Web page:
Plane & Pilot
Tuesday, October 5, 2010

Managing Risk: VFR Versus VMC


Are you prepared for when the weather deteriorates?


Next, determine whether those conditions are adequate to safely transit the proposed route of flight. Basic VFR conditions in the prairie states may result in IMC in mountains. When the flight takes us over water or trackless terrain, even five miles’ visibility may not be adequate for safe operation. What are the alternates and the options if the weather deteriorates while you’re en route?

To develop your weather-evaluating skills, check weather forecasts for your local area even on days when you don’t intend to fly. Then watch the weather as the day progresses. Was the forecast accurate? If not, how was it inaccurate: in what the weather did, or in when it changed? When you’re driving or looking out the window, imagine what that view would be like in an aircraft operating under VFR. The idea is to learn to picture what forecasted weather actually looks like.

On days when you opt not to fly because of forecast inclement weather, pay attention to the actual weather conditions as the day progresses. Again, rate the forecast accuracy and your decision making. This’ll not only help you to visualize weather conditions based on a forecast, but also help you to improve your own forecast-evaluation skills.

Find a competent instrument instructor who’s willing to do some VFR flying on a marginal day. Use good judgment in your choice of places to fly and the weather in which you fly. Study the country on a clear day in advance, so that you have a good hazard map of obstacles and their heights prior to flying on a poor-weather day. Above all, be sure that you have the option of safely transitioning to IFR or landing if need be. This experiment will further assist you in visualizing weather from the cockpit. The idea of this exercise isn’t to train you to fly in marginal conditions, but rather to show you just how ugly marginal VFR conditions can be, and how disorienting and dangerous those conditions can be. The idea is to encourage you to avoid those conditions.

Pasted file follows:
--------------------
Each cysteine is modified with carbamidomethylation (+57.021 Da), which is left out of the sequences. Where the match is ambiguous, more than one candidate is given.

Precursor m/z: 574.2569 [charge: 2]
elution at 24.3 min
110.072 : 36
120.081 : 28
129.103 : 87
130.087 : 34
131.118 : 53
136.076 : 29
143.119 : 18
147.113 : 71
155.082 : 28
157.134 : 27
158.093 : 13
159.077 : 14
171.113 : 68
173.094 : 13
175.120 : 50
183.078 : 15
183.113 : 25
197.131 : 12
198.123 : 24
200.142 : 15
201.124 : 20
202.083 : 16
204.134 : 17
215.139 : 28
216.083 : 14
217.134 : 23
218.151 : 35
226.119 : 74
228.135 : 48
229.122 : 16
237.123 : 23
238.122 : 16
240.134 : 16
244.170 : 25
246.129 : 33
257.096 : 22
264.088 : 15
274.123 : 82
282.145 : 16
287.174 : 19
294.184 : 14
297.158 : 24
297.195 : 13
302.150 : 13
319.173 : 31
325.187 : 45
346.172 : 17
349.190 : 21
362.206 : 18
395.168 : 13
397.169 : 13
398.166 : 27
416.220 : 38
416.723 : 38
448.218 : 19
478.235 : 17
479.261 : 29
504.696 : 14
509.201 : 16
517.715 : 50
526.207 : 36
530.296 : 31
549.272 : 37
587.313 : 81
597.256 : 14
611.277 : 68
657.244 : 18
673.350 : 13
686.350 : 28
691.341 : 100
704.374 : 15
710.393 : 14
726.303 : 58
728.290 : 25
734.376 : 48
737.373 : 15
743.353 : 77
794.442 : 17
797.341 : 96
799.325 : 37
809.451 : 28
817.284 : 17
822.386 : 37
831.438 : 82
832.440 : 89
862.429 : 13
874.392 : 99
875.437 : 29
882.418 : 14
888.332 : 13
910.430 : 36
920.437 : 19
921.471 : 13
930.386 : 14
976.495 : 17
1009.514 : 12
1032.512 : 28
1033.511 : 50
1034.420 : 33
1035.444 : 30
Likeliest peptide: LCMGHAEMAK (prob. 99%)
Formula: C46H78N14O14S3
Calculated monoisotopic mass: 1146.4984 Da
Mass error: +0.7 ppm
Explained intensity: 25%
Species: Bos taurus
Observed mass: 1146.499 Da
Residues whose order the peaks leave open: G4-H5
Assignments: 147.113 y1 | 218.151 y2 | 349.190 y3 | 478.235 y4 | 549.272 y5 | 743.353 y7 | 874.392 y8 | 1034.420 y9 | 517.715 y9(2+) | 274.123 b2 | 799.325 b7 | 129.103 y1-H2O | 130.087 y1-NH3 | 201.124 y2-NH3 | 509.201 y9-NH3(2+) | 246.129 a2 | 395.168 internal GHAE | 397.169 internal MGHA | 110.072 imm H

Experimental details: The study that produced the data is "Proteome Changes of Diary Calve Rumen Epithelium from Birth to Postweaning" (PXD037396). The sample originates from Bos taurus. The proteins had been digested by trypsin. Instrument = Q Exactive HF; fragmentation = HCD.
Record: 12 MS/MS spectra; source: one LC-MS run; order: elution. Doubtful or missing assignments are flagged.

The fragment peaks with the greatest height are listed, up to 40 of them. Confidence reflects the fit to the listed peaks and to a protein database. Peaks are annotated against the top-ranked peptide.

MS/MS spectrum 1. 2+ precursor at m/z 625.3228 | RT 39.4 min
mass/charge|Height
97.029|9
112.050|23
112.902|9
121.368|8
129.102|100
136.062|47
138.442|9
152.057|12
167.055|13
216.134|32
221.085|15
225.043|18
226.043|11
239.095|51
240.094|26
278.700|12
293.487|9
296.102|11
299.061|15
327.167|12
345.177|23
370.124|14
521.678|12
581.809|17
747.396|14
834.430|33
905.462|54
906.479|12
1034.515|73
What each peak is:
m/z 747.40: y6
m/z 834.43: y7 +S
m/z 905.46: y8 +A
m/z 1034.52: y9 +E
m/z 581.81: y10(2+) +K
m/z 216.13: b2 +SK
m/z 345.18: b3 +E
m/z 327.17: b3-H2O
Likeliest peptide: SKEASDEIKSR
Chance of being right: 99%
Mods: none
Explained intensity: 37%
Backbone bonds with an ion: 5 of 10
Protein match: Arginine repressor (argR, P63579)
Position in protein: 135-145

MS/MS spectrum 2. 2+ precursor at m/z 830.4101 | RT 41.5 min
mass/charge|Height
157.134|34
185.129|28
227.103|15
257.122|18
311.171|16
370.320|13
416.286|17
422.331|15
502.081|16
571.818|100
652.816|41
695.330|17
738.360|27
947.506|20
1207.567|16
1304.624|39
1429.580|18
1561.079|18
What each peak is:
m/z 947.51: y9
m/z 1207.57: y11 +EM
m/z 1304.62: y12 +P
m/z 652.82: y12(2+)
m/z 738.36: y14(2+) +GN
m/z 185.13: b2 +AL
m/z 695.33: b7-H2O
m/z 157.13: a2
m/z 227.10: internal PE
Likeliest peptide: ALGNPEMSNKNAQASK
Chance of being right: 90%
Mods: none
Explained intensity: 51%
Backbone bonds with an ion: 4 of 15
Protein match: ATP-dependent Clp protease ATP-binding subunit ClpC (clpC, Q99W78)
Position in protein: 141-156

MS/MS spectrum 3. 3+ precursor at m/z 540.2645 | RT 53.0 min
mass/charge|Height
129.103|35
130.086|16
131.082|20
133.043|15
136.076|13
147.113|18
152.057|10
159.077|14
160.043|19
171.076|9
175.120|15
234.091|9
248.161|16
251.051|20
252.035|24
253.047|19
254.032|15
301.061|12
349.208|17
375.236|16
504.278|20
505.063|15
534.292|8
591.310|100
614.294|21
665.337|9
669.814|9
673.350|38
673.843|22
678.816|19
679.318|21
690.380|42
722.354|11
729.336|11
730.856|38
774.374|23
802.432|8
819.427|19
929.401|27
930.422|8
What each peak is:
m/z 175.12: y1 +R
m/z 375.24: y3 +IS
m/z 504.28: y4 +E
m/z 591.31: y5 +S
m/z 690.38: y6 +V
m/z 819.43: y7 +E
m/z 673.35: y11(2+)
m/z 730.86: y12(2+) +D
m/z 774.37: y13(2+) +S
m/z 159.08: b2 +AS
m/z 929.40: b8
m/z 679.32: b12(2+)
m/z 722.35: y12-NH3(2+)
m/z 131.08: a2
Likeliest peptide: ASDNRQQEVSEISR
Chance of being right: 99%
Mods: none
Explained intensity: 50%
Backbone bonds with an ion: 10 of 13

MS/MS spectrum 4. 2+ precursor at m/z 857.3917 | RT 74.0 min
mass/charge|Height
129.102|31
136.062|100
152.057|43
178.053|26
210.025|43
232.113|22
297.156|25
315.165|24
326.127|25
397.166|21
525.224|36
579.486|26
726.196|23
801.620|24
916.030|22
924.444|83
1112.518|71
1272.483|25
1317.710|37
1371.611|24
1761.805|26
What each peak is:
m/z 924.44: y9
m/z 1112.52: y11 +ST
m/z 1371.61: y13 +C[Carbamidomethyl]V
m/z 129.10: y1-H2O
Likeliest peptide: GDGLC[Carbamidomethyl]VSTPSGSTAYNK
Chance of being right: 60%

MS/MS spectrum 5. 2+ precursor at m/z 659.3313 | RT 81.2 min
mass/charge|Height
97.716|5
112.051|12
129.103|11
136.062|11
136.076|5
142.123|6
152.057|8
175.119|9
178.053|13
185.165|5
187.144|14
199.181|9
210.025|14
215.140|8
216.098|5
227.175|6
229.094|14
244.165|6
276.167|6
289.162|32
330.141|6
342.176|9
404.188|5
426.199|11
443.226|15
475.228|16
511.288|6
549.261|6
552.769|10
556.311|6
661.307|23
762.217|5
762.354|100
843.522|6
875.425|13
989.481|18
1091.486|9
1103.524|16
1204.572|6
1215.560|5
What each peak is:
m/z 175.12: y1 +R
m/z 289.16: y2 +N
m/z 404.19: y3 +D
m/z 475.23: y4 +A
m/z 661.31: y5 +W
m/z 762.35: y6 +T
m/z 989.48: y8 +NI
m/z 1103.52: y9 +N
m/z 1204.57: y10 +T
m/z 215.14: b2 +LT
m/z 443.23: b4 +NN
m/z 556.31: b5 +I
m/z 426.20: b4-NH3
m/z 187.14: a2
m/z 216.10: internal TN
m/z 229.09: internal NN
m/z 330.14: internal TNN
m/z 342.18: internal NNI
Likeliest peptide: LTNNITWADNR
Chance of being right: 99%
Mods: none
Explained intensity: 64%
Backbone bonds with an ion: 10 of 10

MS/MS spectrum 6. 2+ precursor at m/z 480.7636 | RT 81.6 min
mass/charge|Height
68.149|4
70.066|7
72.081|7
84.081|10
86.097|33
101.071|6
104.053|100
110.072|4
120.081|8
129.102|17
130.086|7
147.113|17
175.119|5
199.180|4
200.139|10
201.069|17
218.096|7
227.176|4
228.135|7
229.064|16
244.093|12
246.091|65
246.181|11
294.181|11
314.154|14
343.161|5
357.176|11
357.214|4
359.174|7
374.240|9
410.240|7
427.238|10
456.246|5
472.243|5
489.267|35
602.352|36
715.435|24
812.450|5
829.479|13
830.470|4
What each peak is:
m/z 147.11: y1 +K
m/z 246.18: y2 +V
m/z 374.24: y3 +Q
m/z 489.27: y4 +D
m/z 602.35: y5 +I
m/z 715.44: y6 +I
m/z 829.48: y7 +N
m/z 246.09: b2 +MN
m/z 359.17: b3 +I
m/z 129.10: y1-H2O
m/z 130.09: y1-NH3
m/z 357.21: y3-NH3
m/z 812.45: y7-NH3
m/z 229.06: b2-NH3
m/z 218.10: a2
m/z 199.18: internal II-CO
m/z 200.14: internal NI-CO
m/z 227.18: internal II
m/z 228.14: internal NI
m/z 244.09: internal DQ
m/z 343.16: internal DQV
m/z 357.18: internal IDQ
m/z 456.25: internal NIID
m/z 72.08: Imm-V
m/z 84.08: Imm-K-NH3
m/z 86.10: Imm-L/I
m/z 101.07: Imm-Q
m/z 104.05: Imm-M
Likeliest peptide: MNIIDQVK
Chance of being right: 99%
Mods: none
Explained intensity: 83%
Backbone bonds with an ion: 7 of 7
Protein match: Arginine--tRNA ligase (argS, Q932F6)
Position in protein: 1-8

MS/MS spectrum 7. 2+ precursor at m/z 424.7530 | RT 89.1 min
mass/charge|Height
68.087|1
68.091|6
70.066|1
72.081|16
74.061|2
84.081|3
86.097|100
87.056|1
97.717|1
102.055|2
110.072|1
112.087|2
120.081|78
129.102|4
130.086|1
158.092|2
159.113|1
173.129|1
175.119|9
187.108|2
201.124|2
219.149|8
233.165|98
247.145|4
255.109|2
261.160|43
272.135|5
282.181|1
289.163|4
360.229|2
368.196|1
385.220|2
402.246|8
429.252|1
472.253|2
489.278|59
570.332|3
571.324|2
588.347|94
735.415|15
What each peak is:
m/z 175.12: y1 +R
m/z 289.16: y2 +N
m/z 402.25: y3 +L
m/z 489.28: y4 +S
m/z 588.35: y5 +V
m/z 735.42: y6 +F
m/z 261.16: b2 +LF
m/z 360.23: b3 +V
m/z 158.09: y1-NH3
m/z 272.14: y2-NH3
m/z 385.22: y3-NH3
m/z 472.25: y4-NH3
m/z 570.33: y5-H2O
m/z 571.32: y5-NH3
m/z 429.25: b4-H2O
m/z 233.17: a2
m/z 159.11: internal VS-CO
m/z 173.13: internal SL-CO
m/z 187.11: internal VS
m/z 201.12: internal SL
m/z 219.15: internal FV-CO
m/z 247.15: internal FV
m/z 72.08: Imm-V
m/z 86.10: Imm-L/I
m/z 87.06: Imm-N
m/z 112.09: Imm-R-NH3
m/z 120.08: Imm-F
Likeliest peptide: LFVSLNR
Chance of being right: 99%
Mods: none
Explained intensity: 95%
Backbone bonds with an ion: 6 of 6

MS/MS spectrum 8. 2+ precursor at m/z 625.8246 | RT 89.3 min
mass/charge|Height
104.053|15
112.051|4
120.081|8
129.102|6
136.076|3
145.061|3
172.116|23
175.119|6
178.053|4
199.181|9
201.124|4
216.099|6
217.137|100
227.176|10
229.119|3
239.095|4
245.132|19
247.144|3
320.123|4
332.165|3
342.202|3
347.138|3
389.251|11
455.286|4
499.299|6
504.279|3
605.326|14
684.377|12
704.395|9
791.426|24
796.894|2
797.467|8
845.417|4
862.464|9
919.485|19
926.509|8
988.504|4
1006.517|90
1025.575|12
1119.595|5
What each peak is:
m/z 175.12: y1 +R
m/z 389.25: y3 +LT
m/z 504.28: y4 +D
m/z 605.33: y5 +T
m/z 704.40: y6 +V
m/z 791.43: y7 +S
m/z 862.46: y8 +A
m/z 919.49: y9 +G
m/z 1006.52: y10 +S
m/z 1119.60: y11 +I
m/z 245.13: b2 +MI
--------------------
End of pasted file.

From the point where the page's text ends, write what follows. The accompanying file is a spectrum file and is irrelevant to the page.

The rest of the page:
Having and maintaining options is essential when operating in lowering weather conditions. Knowing where that nearest airport is, what the heading back to better weather is and what the terrain is like around you is essential situational awareness. Don’t allow yourself to get into lowering conditions without good situational awareness, and lots of options.

Finally, it’s advisable to get an instrument rating and stay as current on instruments as your budget will permit. An instrument rating is no guarantee of immunity, however—every year, a few instrument-rated pilots succumb to what the NTSB refers to as “continued VFR flight into IMC” and fly their aircraft into a mountain or other object, albeit right side up.

If you find yourself entering marginal VFR, perform a strategic retreat, and the earlier, the better. The transition to marginal conditions often comes close to the destination, when the pilot is reluctant to give up. This is precisely when never allowing yourself to fly into conditions without a “plan B” and being willing to exercise it pays off.

Good weather-evaluation skills should help avoid marginal conditions; and good training, some structured exposure to marginal weather conditions and a good set of alternates can save the day if you do get into lowering conditions.

Mike Vivion served as a wildlife biologist/pilot in Alaska for nearly 30 years. He now coordinates the aviation program and flight-instructs at the University of Minnesota in Crookston. He’s a caretaker of a modified 1952 Cessna 170.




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